November 21 2017
Eight years after a terrible turkey trot experience, this runner is grateful for the lesson it taught.
Street harassment is a symptom of inequality in our society. Anything that each of us can do on a daily basis to chip away at this overall inequality is ultimately going to help reduce street harassment long-term. Day-to-day, try to live your life the way you want to. Always get the support you need if street harassment happens to you and you’re upset: call someone, call our hotline, whatever you need to do to get through the moment. But I really hate that street harassment limits people, and I think that you should try not to limit yourself and live your full life.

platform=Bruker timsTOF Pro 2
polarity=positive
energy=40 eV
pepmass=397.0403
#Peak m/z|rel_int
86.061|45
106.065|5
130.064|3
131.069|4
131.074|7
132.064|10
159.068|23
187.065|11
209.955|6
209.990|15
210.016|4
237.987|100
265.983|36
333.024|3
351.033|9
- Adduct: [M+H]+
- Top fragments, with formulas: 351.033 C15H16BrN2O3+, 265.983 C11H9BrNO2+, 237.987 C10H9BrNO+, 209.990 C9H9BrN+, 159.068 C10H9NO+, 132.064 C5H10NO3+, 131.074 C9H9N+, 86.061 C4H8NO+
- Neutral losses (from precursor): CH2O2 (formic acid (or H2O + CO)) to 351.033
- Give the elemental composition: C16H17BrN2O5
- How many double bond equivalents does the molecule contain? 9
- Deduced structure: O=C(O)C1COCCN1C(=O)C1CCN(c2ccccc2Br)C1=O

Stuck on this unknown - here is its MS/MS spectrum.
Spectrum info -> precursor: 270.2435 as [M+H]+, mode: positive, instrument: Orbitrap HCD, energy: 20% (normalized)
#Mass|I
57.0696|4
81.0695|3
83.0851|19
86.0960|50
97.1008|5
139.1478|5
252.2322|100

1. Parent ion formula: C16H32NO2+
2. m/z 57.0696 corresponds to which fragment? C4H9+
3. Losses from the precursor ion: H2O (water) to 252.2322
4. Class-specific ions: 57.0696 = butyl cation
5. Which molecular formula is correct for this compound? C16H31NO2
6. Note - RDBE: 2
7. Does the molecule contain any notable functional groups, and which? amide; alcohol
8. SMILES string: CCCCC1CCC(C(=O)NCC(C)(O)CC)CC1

For some women, it can be isolating. Some blame themselves. Sharing stories can be important in helping other women feel like they’re not alone. Sharing stories with men can help them better understand this issue and hopefully look out for, recognize and stand up against it. Thinking back to my summer camp, I wish they hadn’t divided the girls and boys. I wish they’d kept us together, and if they were going to do a safety talk, I wish they’d let the boys hear so they knew what girls were facing and talk about how they can be allies, how they can speak out against men they see harassing women and girls.
Ultimately, no country has achieved gender equality, and no country ever will until women and girls are able to safely use public spaces: including going running whenever and wherever they want.